Category: best literary agent blogs this year

Best Literary Agent Blogs of the Year…

As a career writer, I depend on publishing blogs for information. And most of the publishing blogs where I get my information are written by literary agents.

I also receive a lot of e-mails from readers and fans who want to get into publishing with their own writing, and I’m always offering links to my favorite blogs, where I think they can get the best advice. This advice is free; you don’t have to pay for it.

The blogs I always advise potential writers to stay away from are the blogs that focus more on rejection than publication, with snarky blog posts about the awful queries they receive on a daily basis. They can be funny at first, but it gets tired. And, they are usually anonymous bloggers, which makes them pointless and insignificant. I’m also not a huge fan of the “best friend” agent bloggers. These are the agent bloggers who have an agenda they are trying to push with blogging; they aren’t doing it just for fun and to help writers. They are usually younger agents, without many big books, and they tend to create more hype than writers need to know. They also attract a huge, almost cult-like following, of people who don’t have the slightest clue about what the publishing industry is all about. And I find that the comments on “best friend” agents blogs can often be harmful to new writers.

Below is a short list of my daily publishing blog habits. I don’t link to them on my sidebar, but I do read them daily to keep informed. And if you are seeking publication, or plan to seek publication in the future, I don’t think you can go wrong with any of these blogs. And I’m not listing them in any specific order: I think they all do equally well in keeping writers informed. This one covers it all. It’s never snarky and there’s always something to learn. This one is practical, with industry news that is always objective and informative. And, it gets into some of the more technical areas of publishing, with regards to contracts and other important things writers should know. I learned what “in perpetuity” was from this blog. And, she’s a nicest person on the Internet. You’ll find a great deal about querying agents and what to avoid while querying agents on this blog. And, you’ll get a good laugh, too. Though she can be a bit abrasive at times, she balances it out, always, with posts about how much she loves her work. And I never feel as if I’m being treated poorly there, and I always feel as if she’s the best writers’ advocate on the web. This is a smart blog, written by a brilliant man. He hasn’t posted anything in a while, but it’s worth checking out to see what he’ll post next, and also to read previous posts. I’ve been his fan for a long time and I don’t think he knows how many fans he really has, which makes his blog even nicer to read. This is blog is simple, to the point, and if you’re interested in horror, erotic romance, or anything along the lines of erotica, it’s probably one of the few agents blogs where you can get information about the genre. She also is a huge fan of lgbt books, and she has over twenty years of agenting experience under her belt. He doesn’t post daily. But he is, to me, the God of literary agents. Every single post is worth reading if you are serious about getting published. His own published book “The First Five Pages,” helped me more than any publishing book out there. I like these guys because there’s no BS. It’s real, it’s informative, and there are no bells and whistles. And, the books they’ve sold speak for themselves. They don’t have to have bells and whistles, their professional track record is all they need. This one is a *must* for new writers. You’ll learn more about querying agents here than anywhere else on the web. And it’s done very well.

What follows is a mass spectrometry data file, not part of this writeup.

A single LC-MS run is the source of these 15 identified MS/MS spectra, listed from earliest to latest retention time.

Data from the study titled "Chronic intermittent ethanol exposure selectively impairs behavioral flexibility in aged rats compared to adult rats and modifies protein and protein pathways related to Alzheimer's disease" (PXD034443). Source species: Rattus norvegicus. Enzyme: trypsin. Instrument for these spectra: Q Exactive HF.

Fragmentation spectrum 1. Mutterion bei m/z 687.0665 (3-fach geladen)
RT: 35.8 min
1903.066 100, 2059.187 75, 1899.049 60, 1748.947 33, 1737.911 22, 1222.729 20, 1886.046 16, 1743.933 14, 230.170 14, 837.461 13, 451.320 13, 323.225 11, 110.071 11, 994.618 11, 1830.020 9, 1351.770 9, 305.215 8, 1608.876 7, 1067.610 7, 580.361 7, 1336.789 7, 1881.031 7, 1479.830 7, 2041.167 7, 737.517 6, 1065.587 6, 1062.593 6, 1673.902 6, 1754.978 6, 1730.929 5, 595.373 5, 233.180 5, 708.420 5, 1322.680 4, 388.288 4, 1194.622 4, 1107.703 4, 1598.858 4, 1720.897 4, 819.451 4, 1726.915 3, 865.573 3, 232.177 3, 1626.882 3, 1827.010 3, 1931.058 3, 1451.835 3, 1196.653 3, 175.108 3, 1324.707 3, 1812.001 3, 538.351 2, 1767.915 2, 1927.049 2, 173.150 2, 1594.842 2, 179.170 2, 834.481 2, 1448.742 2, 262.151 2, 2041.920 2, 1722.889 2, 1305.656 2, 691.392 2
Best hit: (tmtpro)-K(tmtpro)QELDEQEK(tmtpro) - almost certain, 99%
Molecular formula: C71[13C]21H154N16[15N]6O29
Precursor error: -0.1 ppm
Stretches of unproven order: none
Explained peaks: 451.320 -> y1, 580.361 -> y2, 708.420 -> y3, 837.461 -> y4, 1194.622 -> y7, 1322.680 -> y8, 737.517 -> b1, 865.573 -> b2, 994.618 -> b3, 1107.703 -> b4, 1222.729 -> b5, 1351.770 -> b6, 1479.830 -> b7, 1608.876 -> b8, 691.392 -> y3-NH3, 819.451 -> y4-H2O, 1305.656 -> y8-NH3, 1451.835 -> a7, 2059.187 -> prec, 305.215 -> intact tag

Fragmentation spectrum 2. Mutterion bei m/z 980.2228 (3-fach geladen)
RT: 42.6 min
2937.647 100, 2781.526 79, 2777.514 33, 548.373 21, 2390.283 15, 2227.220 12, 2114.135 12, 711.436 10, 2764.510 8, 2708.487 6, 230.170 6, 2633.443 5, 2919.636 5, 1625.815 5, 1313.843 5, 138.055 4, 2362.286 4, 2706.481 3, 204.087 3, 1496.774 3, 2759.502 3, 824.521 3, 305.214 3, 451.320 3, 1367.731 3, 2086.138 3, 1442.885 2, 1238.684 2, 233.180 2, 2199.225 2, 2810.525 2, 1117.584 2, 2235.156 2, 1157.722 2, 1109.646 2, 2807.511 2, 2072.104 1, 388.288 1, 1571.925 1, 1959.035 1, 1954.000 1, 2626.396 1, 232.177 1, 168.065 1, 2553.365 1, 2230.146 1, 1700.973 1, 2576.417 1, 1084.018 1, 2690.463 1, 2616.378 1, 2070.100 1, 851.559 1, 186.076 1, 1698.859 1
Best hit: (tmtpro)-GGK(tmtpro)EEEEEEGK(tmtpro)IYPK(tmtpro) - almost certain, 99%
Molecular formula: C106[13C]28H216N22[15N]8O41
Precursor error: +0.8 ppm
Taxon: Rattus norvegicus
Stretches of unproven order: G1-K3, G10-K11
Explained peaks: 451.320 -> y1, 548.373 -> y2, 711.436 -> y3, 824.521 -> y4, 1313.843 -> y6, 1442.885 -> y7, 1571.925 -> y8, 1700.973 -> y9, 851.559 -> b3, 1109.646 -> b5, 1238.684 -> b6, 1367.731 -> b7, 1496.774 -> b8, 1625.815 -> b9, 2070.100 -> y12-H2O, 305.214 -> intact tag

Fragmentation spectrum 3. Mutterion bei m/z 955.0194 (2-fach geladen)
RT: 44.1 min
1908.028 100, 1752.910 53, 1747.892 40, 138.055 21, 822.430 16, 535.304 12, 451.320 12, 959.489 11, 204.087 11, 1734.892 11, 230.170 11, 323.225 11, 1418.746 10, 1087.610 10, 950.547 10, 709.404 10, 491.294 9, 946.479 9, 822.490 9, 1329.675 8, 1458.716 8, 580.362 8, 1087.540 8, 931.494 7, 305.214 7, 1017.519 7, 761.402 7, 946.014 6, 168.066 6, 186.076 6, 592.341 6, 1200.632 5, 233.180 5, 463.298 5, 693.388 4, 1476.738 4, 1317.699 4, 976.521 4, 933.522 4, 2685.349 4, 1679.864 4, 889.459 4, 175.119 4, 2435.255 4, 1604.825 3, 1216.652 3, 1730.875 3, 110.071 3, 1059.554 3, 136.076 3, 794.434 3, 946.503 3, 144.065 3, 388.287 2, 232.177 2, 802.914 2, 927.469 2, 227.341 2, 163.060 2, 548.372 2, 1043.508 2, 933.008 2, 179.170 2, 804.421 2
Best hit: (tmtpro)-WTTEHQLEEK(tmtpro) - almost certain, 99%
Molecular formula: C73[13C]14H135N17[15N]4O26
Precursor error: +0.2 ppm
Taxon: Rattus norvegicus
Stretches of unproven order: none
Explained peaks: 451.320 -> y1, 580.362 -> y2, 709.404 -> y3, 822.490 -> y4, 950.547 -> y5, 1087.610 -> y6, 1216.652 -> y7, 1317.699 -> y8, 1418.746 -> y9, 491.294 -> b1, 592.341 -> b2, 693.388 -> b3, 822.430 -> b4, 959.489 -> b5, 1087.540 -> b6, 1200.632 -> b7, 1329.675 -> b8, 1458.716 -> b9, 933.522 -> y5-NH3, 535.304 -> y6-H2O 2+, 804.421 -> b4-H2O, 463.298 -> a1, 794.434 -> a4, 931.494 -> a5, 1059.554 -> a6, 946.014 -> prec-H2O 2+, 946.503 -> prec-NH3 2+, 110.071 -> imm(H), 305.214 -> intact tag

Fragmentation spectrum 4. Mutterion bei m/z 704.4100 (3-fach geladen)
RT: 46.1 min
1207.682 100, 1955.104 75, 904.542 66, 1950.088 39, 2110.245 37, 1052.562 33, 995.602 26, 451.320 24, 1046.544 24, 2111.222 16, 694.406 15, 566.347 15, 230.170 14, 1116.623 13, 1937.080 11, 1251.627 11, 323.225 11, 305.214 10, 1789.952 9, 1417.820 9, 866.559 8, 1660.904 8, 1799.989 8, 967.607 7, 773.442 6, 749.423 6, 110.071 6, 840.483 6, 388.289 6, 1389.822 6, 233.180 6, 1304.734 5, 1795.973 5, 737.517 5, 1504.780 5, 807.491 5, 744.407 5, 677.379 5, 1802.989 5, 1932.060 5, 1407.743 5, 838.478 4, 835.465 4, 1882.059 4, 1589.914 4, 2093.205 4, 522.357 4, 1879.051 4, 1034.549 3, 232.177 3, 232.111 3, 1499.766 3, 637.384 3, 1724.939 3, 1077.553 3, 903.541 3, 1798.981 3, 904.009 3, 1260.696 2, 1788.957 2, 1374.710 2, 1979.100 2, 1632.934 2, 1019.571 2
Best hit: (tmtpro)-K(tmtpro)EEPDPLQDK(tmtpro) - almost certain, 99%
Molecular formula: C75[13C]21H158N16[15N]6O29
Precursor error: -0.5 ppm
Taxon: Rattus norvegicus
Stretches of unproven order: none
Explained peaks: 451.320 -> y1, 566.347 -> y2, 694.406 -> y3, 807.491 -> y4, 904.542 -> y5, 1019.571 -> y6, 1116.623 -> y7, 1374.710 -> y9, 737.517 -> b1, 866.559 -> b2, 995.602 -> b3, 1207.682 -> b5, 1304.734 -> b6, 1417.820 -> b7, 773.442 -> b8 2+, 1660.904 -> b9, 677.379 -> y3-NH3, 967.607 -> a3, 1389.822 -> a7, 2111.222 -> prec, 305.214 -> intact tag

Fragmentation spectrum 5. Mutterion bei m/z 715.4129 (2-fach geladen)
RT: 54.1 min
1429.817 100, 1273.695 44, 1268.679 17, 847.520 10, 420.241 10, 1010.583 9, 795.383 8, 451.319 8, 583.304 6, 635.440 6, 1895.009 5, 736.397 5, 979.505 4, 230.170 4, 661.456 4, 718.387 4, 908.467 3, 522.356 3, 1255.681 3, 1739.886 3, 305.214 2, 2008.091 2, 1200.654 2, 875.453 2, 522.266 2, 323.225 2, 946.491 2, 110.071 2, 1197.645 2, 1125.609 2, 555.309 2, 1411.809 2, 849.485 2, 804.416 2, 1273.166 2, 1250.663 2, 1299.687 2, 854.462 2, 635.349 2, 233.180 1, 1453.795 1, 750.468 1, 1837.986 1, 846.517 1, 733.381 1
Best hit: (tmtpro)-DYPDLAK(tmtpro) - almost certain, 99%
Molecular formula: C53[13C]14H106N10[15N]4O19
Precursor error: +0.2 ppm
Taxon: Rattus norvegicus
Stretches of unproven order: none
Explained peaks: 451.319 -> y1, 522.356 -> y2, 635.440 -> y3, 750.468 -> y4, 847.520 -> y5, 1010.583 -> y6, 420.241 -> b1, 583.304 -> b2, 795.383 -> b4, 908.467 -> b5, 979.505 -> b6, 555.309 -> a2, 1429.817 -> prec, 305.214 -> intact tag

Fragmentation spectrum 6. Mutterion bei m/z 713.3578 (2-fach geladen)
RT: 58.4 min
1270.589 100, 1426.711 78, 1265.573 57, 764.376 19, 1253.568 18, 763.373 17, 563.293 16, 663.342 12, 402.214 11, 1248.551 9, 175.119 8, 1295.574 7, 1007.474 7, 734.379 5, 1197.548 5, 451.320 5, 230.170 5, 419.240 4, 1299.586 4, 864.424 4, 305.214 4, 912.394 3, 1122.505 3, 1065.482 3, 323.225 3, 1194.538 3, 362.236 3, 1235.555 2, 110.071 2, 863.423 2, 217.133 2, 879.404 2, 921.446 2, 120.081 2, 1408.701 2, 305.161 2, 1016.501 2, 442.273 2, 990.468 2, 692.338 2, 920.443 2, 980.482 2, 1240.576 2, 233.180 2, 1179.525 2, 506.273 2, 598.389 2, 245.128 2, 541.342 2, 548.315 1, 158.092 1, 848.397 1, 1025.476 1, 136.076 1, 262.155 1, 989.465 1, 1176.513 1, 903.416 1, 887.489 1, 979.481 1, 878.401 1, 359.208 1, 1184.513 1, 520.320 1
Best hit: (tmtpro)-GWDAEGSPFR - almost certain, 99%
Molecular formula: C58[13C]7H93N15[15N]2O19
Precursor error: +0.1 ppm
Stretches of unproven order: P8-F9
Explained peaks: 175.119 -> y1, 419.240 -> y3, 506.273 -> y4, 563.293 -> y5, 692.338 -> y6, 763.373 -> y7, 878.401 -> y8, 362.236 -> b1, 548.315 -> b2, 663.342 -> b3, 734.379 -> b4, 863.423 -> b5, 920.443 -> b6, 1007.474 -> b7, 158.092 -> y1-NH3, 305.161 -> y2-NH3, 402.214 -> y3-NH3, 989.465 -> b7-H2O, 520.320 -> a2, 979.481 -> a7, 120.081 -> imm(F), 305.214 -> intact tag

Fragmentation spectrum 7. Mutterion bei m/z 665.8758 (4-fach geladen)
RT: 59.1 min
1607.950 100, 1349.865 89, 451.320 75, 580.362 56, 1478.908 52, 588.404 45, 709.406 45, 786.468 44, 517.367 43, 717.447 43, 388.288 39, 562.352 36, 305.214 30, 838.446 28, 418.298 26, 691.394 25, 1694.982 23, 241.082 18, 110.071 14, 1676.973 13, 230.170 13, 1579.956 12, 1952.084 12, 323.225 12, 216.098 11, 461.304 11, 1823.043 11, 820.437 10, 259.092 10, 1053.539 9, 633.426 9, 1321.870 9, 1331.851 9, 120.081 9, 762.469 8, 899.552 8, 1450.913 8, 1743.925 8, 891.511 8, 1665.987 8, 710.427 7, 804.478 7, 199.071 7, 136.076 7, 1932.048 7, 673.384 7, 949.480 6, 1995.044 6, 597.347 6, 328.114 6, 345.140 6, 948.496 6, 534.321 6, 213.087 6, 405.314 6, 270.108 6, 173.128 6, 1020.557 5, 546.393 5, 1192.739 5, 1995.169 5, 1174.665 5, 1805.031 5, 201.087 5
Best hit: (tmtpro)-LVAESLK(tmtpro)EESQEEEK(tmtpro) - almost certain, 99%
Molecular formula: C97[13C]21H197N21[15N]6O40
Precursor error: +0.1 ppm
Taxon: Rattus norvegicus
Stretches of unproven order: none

There are a few others that I didn’t mention, but that’s only because I don’t have time to read them all on a daily basis. So check out the blogs above and see what you think. And try to avoid the “best friend” agent blogs if you can. Over a period of time, if you are a new writer, they can do more harm than good.